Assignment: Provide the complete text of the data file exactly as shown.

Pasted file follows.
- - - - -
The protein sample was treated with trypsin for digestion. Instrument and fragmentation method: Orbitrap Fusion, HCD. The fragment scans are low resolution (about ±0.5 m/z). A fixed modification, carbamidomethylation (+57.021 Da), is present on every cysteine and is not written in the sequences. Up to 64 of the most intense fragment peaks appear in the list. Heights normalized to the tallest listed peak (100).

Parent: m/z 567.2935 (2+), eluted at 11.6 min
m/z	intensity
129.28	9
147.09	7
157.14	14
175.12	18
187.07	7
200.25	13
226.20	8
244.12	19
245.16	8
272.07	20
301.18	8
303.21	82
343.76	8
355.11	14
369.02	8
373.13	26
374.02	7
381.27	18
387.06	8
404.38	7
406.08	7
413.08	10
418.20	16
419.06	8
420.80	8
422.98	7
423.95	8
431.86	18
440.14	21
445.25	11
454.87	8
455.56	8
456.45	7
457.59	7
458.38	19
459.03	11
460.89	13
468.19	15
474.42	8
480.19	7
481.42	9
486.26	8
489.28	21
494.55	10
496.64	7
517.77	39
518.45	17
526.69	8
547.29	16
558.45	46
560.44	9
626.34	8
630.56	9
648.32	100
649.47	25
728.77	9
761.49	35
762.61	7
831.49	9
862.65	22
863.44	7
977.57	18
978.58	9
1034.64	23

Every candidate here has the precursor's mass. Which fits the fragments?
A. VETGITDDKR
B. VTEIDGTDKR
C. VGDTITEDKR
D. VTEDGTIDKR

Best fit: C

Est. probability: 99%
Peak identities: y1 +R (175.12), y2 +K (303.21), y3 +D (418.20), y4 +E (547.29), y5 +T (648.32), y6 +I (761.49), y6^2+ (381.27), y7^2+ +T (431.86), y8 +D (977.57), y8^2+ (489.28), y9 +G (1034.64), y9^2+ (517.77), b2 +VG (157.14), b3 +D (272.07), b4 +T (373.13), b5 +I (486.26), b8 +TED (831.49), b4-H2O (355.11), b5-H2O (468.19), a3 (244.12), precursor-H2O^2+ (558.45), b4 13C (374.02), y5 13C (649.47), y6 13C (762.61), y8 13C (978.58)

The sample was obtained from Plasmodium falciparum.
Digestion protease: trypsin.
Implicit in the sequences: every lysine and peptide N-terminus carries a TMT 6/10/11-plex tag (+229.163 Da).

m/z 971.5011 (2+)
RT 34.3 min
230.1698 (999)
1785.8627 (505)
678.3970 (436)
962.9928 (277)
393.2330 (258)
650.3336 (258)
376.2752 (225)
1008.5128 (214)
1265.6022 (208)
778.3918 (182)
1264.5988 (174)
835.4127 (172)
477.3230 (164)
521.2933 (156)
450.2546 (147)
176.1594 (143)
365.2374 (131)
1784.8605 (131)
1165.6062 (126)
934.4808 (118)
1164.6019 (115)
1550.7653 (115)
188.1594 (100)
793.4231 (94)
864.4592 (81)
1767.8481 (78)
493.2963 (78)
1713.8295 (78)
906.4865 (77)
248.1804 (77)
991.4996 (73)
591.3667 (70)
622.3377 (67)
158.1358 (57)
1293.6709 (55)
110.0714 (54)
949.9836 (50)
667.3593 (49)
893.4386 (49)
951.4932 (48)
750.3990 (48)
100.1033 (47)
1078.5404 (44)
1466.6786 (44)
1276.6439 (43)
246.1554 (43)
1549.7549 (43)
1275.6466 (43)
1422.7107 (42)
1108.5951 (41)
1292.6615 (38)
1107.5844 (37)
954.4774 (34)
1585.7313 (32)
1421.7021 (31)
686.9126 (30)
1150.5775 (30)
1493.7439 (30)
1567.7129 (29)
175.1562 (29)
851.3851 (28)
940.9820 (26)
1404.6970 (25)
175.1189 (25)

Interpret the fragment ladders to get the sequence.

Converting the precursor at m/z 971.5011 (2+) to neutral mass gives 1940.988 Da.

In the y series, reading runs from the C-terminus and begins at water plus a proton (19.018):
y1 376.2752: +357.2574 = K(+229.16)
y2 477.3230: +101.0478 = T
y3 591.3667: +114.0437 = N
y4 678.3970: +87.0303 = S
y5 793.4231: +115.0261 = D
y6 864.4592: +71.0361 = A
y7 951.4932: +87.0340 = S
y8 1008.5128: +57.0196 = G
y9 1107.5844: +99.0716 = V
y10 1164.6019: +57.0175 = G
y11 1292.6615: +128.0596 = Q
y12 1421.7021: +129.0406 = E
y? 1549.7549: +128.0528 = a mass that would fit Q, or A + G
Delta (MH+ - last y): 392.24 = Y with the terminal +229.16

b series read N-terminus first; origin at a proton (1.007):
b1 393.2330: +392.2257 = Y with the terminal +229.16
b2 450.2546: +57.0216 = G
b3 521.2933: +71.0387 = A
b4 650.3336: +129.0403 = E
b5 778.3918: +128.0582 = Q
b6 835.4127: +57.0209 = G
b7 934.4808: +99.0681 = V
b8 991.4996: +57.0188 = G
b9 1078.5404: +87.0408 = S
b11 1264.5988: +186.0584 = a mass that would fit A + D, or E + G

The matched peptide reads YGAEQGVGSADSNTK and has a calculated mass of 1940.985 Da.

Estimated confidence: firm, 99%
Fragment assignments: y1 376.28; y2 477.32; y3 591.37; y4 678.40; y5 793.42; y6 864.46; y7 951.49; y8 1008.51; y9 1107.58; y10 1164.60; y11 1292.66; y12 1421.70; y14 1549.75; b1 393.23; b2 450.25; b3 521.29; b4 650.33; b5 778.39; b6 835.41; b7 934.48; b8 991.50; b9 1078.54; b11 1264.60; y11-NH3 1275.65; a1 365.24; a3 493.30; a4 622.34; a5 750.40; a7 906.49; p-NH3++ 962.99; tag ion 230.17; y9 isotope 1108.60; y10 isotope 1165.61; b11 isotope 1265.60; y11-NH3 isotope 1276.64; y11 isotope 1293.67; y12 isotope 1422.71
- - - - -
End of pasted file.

The protein sample was treated with trypsin for digestion. Instrument and fragmentation method: Orbitrap Fusion, HCD. The fragment scans are low resolution (about ±0.5 m/z). A fixed modification, carbamidomethylation (+57.021 Da), is present on every cysteine and is not written in the sequences. Up to 64 of the most intense fragment peaks appear in the list. Heights normalized to the tallest listed peak (100).

Parent: m/z 567.2935 (2+), eluted at 11.6 min
m/z	intensity
129.28	9
147.09	7
157.14	14
175.12	18
187.07	7
200.25	13
226.20	8
244.12	19
245.16	8
272.07	20
301.18	8
303.21	82
343.76	8
355.11	14
369.02	8
373.13	26
374.02	7
381.27	18
387.06	8
404.38	7
406.08	7
413.08	10
418.20	16
419.06	8
420.80	8
422.98	7
423.95	8
431.86	18
440.14	21
445.25	11
454.87	8
455.56	8
456.45	7
457.59	7
458.38	19
459.03	11
460.89	13
468.19	15
474.42	8
480.19	7
481.42	9
486.26	8
489.28	21
494.55	10
496.64	7
517.77	39
518.45	17
526.69	8
547.29	16
558.45	46
560.44	9
626.34	8
630.56	9
648.32	100
649.47	25
728.77	9
761.49	35
762.61	7
831.49	9
862.65	22
863.44	7
977.57	18
978.58	9
1034.64	23

Every candidate here has the precursor's mass. Which fits the fragments?
A. VETGITDDKR
B. VTEIDGTDKR
C. VGDTITEDKR
D. VTEDGTIDKR

Best fit: C

Est. probability: 99%
Peak identities: y1 +R (175.12), y2 +K (303.21), y3 +D (418.20), y4 +E (547.29), y5 +T (648.32), y6 +I (761.49), y6^2+ (381.27), y7^2+ +T (431.86), y8 +D (977.57), y8^2+ (489.28), y9 +G (1034.64), y9^2+ (517.77), b2 +VG (157.14), b3 +D (272.07), b4 +T (373.13), b5 +I (486.26), b8 +TED (831.49), b4-H2O (355.11), b5-H2O (468.19), a3 (244.12), precursor-H2O^2+ (558.45), b4 13C (374.02), y5 13C (649.47), y6 13C (762.61), y8 13C (978.58)

The sample was obtained from Plasmodium falciparum.
Digestion protease: trypsin.
Implicit in the sequences: every lysine and peptide N-terminus carries a TMT 6/10/11-plex tag (+229.163 Da).

m/z 971.5011 (2+)
RT 34.3 min
230.1698 (999)
1785.8627 (505)
678.3970 (436)
962.9928 (277)
393.2330 (258)
650.3336 (258)
376.2752 (225)
1008.5128 (214)
1265.6022 (208)
778.3918 (182)
1264.5988 (174)
835.4127 (172)
477.3230 (164)
521.2933 (156)
450.2546 (147)
176.1594 (143)
365.2374 (131)
1784.8605 (131)
1165.6062 (126)
934.4808 (118)
1164.6019 (115)
1550.7653 (115)
188.1594 (100)
793.4231 (94)
864.4592 (81)
1767.8481 (78)
493.2963 (78)
1713.8295 (78)
906.4865 (77)
248.1804 (77)
991.4996 (73)
591.3667 (70)
622.3377 (67)
158.1358 (57)
1293.6709 (55)
110.0714 (54)
949.9836 (50)
667.3593 (49)
893.4386 (49)
951.4932 (48)
750.3990 (48)
100.1033 (47)
1078.5404 (44)
1466.6786 (44)
1276.6439 (43)
246.1554 (43)
1549.7549 (43)
1275.6466 (43)
1422.7107 (42)
1108.5951 (41)
1292.6615 (38)
1107.5844 (37)
954.4774 (34)
1585.7313 (32)
1421.7021 (31)
686.9126 (30)
1150.5775 (30)
1493.7439 (30)
1567.7129 (29)
175.1562 (29)
851.3851 (28)
940.9820 (26)
1404.6970 (25)
175.1189 (25)

Interpret the fragment ladders to get the sequence.

Converting the precursor at m/z 971.5011 (2+) to neutral mass gives 1940.988 Da.

In the y series, reading runs from the C-terminus and begins at water plus a proton (19.018):
y1 376.2752: +357.2574 = K(+229.16)
y2 477.3230: +101.0478 = T
y3 591.3667: +114.0437 = N
y4 678.3970: +87.0303 = S
y5 793.4231: +115.0261 = D
y6 864.4592: +71.0361 = A
y7 951.4932: +87.0340 = S
y8 1008.5128: +57.0196 = G
y9 1107.5844: +99.0716 = V
y10 1164.6019: +57.0175 = G
y11 1292.6615: +128.0596 = Q
y12 1421.7021: +129.0406 = E
y? 1549.7549: +128.0528 = a mass that would fit Q, or A + G
Delta (MH+ - last y): 392.24 = Y with the terminal +229.16

b series read N-terminus first; origin at a proton (1.007):
b1 393.2330: +392.2257 = Y with the terminal +229.16
b2 450.2546: +57.0216 = G
b3 521.2933: +71.0387 = A
b4 650.3336: +129.0403 = E
b5 778.3918: +128.0582 = Q
b6 835.4127: +57.0209 = G
b7 934.4808: +99.0681 = V
b8 991.4996: +57.0188 = G
b9 1078.5404: +87.0408 = S
b11 1264.5988: +186.0584 = a mass that would fit A + D, or E + G

The matched peptide reads YGAEQGVGSADSNTK and has a calculated mass of 1940.985 Da.

Estimated confidence: firm, 99%
Fragment assignments: y1 376.28; y2 477.32; y3 591.37; y4 678.40; y5 793.42; y6 864.46; y7 951.49; y8 1008.51; y9 1107.58; y10 1164.60; y11 1292.66; y12 1421.70; y14 1549.75; b1 393.23; b2 450.25; b3 521.29; b4 650.33; b5 778.39; b6 835.41; b7 934.48; b8 991.50; b9 1078.54; b11 1264.60; y11-NH3 1275.65; a1 365.24; a3 493.30; a4 622.34; a5 750.40; a7 906.49; p-NH3++ 962.99; tag ion 230.17; y9 isotope 1108.60; y10 isotope 1165.61; b11 isotope 1265.60; y11-NH3 isotope 1276.64; y11 isotope 1293.67; y12 isotope 1422.71